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JumpFrom strategy to SMART objectives


For a lot of leaders and managers, it’s “that time of year again” – that time of year, where as part of the performance management process, we start setting objectives for the next financial year.

For many it’s an unwelcome interruption to the day job, a tick box exercise or a frustrating  process that doesn’t seem to contribute much.

A strategic management tool

Done well, objective setting provides a blueprint for how, as a manager, you’re going to achieve what needs to be achieved through your team this financial year.  It’s a powerful strategic management tool.

Objective setting offers most value to the organisation, the leadership team, line management and employees when it’s used to translate business strategy into action, particularly in times of change where clarity and focus is needed.

Cascading the strategy

Prior to setting objectives, the first priority for the senior leadership team is to effectively communicate the strategy and priorities so that managers can interpret this in the context of their department, function or team. For a manager, the best way to do this is in collaboration with your people, as part of a strategic planning session. This part of the process is about making sure that every area is aligned to the goals of the business. It’s also about engaging people in those goals, and through joint problem solving, deciding what’s needed to achieve them.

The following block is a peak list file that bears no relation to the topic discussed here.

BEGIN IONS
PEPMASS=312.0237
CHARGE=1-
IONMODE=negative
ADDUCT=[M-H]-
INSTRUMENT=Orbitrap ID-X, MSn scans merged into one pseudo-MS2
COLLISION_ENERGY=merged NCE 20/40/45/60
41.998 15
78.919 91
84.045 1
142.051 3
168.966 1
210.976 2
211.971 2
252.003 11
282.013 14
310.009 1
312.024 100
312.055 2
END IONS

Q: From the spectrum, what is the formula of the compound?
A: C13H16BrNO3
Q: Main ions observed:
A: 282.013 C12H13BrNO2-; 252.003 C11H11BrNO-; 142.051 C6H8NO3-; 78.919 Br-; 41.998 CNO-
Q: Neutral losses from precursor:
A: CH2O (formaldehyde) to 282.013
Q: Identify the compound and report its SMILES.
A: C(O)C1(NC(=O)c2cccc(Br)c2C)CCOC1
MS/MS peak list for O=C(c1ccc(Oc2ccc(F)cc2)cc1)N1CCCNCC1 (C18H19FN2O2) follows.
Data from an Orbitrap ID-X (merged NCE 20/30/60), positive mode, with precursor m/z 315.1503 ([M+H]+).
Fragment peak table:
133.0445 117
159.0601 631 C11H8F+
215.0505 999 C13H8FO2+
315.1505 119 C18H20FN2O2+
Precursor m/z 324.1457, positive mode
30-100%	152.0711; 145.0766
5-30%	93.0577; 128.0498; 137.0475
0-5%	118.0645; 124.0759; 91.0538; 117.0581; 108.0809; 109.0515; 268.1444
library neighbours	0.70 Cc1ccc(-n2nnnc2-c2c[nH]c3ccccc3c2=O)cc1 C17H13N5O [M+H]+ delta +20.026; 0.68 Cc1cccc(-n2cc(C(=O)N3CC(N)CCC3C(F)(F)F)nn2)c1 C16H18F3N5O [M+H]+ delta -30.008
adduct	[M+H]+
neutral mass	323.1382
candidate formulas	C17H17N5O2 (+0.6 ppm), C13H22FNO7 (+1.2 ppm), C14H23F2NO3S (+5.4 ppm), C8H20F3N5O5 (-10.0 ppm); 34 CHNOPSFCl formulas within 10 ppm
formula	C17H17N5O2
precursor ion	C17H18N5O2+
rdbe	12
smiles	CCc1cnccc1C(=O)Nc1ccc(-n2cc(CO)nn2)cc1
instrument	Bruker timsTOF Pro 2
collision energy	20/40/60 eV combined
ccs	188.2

Setting individual objectives

Once the strategy has been communicated and there is clarity on what needs to be achieved at department, function and team level, then it’s time to have conversations with individuals about their own objectives. Sometimes managers jump too quickly into defining SMART objectives  (I use this to mean Specific, Measureable, Action-oriented, Relevant Time Bound). I always recommend managers spend more time up front in joint conversation with their people answering some key questions:

  1. What OUTCOMES do we want to achieve?
  2. What RESULTS do we want?
  3. How will we know we’ve been successful?

From this, you can then work backwards to set your SMART objective:

  • Specific: what’s the objective that will give you the outcome and result you’re looking for?
  • Measure:  what will tell you you’ve been successful?
  • Action-oriented: how are you going to do this – what’s the action plan? What resources do we need?
  • Relevant: does it clearly relate to the overall strategy of the team / organisation? Will it add value?
  • Time bound: when will we achieve it?

This process gives managers, teams and individuals their blueprint for success. It’s the plan for how what needs to be achieved is going to be achieved and for understanding what resources and support are required. Objectives should be reviewed regularly – a check in to see – are we on track?  If you’ve got the objective setting piece right, both the manager and the individual will have a vested interest in how things are going. In the same way as a manager, you wouldn’t kick off a project and not look in on it again for a year (would you?!), you’d want to review regularly to see are we on track?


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